* To invest $24 billion, mostly in exploration and new wells
* Aims to boost production by over 7 pct a year
* To sell assets, cut dividend payout ratio
* Shares drop over 7 percent, hit 3-year low (Adds more details, background, quotes, updates shares)
By Tracy Rucinski
MADRID, May 29 (Reuters) - Spanish oil firm Repsol will cut its dividend and sell billions of dollars of assets to help fund an investment drive aimed at boosting production as it battles to recover from the seizure of Argentine business YPF .
In its first strategy update since most of its 57 percent stake in YPF was nationalised by Argentina last month, Repsol said on Tuesday it would invest 19.1 billion euros ($24 billion) over four years, with 77 percent earmarked for exploration and recent discoveries.
The group, which bought YPF in 1999 to reduce its exposure to the less lucrative refining business, said this would help to drive annual output growth of more than 7 percent from 2012-16, compared with less than 5 percent targeted by most peers.
However, Repsol shares tumbled over 7 percent as investors were disappointed by the dividend cut and questioned whether the ambitious targets were achievable.
"Punchy growth targets tend to have been missed by Big Oil companies historically," Investec analysts said, noting that Repsol's new forecasts were heavily reliant on just one country - Brazil - where the group and its partners announced a big discovery last week.
"This appears a coherent package, but we believe it stabilises a perilous situation rather than creating an attractive equity proposition at this stage," they added.
Major oil companies like BP, Shell and Total are all ramping up spending on exploration as they seek to take advantage of high oil prices. However, some analysts fear the additional spending will not significantly boost returns as margins on many projects have shrunk.
To help fund the investment and defend its credit rating, Repsol said it would reduce its dividend payout, which had been much higher than the European sector average, to between 40 and 55 percent of earnings, down from 63 percent.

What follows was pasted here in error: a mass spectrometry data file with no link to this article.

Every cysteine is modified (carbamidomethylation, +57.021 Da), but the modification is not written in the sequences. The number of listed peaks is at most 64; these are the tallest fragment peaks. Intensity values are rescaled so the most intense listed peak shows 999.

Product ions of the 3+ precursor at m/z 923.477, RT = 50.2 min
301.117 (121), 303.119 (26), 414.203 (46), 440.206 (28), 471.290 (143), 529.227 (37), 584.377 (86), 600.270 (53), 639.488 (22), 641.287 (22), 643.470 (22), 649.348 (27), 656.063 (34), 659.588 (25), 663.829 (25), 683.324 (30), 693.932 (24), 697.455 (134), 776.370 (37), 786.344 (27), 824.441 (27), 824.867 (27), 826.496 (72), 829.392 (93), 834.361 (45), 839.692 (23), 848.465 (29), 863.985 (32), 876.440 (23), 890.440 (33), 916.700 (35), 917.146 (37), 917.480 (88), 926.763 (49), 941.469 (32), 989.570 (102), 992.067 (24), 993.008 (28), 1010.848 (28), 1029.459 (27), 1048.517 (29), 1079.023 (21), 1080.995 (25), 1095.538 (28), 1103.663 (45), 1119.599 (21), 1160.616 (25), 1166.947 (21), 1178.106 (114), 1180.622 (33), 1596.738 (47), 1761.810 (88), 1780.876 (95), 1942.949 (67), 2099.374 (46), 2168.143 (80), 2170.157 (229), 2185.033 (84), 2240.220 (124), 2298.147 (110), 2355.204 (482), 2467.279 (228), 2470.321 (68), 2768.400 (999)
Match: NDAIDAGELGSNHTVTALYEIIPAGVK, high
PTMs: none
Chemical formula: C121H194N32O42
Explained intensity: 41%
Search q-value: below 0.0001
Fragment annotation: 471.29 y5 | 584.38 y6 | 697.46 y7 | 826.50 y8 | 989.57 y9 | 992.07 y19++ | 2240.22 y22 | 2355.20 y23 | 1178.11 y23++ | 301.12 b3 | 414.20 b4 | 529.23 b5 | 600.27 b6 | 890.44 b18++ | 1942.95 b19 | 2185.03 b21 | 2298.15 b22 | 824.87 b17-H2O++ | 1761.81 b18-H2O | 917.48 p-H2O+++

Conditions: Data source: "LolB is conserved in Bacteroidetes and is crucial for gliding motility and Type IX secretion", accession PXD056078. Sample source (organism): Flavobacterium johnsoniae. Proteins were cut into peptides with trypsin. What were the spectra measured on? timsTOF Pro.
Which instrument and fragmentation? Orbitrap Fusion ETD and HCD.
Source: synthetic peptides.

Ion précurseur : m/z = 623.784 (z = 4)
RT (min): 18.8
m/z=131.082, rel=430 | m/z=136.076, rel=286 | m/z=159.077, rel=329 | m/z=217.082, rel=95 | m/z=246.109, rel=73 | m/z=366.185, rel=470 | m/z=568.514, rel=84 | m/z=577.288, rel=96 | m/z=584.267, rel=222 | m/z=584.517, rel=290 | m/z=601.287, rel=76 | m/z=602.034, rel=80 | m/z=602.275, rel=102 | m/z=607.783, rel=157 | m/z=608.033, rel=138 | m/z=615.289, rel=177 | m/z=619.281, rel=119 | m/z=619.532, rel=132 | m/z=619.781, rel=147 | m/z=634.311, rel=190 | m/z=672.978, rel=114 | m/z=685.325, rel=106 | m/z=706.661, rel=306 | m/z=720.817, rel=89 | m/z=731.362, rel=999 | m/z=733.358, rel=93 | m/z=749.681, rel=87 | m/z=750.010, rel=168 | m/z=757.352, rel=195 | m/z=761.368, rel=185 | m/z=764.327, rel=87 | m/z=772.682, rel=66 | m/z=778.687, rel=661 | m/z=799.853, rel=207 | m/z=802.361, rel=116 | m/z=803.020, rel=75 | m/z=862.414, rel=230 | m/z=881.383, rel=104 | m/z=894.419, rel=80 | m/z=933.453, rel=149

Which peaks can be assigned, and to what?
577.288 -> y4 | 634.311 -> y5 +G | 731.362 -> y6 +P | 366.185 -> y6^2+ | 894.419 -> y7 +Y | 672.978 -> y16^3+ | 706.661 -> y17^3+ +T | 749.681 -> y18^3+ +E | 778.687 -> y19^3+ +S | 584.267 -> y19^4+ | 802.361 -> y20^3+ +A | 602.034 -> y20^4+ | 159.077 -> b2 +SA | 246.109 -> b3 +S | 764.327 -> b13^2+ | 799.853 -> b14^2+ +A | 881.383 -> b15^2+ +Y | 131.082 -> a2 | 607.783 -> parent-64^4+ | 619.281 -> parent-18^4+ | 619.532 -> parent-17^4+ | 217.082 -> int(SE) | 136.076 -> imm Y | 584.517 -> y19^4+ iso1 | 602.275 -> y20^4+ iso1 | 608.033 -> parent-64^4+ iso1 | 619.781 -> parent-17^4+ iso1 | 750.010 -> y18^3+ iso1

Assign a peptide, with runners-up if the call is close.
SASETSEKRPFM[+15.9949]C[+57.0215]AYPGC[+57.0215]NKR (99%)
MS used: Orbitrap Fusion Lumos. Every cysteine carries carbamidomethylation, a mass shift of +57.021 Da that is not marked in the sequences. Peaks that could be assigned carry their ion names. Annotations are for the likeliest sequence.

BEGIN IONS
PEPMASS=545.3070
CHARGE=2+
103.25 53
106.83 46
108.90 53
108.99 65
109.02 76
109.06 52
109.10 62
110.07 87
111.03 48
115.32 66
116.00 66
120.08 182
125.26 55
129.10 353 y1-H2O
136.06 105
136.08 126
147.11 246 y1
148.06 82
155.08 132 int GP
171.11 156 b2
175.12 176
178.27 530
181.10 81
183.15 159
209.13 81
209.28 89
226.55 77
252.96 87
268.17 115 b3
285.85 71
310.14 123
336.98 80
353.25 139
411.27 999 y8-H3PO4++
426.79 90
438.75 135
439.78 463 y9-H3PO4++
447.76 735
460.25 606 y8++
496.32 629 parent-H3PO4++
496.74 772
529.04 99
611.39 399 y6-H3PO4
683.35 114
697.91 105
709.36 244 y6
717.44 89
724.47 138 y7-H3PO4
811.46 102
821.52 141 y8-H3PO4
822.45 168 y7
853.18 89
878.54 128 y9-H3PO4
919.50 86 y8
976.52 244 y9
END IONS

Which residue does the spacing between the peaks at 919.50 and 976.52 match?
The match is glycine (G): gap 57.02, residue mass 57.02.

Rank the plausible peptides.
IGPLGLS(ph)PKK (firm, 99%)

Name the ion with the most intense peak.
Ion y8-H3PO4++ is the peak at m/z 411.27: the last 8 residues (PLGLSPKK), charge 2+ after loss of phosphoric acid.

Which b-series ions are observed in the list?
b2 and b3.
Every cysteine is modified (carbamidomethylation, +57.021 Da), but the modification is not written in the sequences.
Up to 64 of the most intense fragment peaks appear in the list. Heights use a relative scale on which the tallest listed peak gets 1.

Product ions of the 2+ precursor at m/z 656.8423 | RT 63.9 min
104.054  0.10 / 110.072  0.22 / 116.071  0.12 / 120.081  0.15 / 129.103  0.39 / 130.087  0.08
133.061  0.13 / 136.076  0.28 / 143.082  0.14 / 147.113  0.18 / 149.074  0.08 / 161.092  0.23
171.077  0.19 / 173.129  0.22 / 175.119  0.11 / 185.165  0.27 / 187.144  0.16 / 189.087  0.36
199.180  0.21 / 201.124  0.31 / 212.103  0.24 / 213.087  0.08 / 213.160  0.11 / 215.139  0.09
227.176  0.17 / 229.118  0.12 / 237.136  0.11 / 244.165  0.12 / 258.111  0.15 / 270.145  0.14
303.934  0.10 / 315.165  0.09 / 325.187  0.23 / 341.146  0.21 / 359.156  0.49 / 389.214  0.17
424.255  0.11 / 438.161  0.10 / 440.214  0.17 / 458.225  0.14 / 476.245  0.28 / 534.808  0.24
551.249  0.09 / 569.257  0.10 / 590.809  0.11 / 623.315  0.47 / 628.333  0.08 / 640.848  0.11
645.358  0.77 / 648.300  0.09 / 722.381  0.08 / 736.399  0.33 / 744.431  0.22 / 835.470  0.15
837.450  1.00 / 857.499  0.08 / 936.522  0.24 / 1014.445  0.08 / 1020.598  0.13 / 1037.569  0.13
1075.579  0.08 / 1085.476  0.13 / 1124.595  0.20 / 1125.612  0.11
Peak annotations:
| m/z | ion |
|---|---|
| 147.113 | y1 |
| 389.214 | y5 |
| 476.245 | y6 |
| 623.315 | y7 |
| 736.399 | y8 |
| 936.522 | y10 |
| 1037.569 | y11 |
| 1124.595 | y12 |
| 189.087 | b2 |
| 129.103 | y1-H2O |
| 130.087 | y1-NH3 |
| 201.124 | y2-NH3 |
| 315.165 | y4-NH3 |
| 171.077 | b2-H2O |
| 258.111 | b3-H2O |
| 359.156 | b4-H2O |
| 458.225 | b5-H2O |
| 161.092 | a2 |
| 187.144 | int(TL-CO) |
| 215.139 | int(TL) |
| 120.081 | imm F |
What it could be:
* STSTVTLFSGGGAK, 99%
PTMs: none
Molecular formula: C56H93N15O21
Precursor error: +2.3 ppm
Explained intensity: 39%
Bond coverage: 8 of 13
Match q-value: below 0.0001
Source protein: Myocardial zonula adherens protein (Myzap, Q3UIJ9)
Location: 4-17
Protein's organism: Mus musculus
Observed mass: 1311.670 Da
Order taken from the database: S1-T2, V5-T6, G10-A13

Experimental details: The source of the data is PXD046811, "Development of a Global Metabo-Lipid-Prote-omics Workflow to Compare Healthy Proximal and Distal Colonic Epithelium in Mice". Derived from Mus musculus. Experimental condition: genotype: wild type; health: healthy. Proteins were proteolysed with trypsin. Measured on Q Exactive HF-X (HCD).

Chairman Antonio Brufau said the board would decide the final dividend but that it would "certainly be lower than the current 1.15 euros per share."
Citigroup analysts estimate the dividend will be cut to 0.75-0.80 euros per share for the current financial year.
Repsol's credit rating was put on negative watch by Moody's and cut by S&P after the YPF nationalisation.
At 1350 GMT, its shares were down 7.5 percent at 12.785 euros, after touching a three year low, underperforming a flat European oil and gas sector and a 2.8 percent fall in Spanish stocks. The stock has fallen over a quarter in value since the nationalisation of YPF.
Repsol said it would fund its investment plan with 23.2 billion euros of operating cash flow and the sale of between 4 and 4.5 billion euros of non-core strategic assets by 2016.
The latter figure includes estimated proceeds from the sale this year of 5 percent of its own shares that had belonged to construction shareholder Sacyr.
Repsol sold another 5 percent of stock taken on from debt-laden Sacyr in the first quarter of 2012 for 1.36 billion euros.
"Obviously our strategy has to show that we can self-finance," Brufau told a news conference in Madrid.
Repsol forecast net profit would grow 80 percent over the four years from the 1.7 billion euros it made in 2011, excluding YPF and based on an oil price of around $80 a barrel.
Futures markets suggest prices above $90 a barrel for the coming years which could boost profits, although higher prices could also lead to lower production as, under many contracts, volume entitlements from projects fall as the oil price climbs.
Repsol and Argentina are now in litigation over what, if any, compensation the Spanish firm will get following the nationalisation. Repsol has valued YPF at $18 billion but analysts doubt it will get full value back.
Oil companies including U.S. groups Exxon Mobil and Apache, France's Total and a host of smaller western companies oil have invested in major shale gas and oil finds in Argentina in recent years. BP-controlled Pan American Energy is also a longstanding investor in the country.
Oil executives say operations in Argentina have been unaffected and they have no intention to drop investment plans.
"The recent nationalisation of the majority of YPF has cast a shadow over investments in the country. While clearly worrying, we do not expect Argentina will begin a widespread programme of energy asset expropriation," analysts at Jefferies said in a research note on Tuesday.
Repsol still owns 6 percent of YPF and that could rise to 12 percent if it gets shares from the Petersen Group in exchange for a 1.5 billion euro loan, Brufau said, and called on Argentina to launch a bid to buy out all the remaining shares.
"Another 6 percent would be received as guarantees from the Petersen loan, which probably won't be paid back," he said.
$1 = 0.7976 euro Additional reporting by Tom Bergin in London; Editing by Mark Potter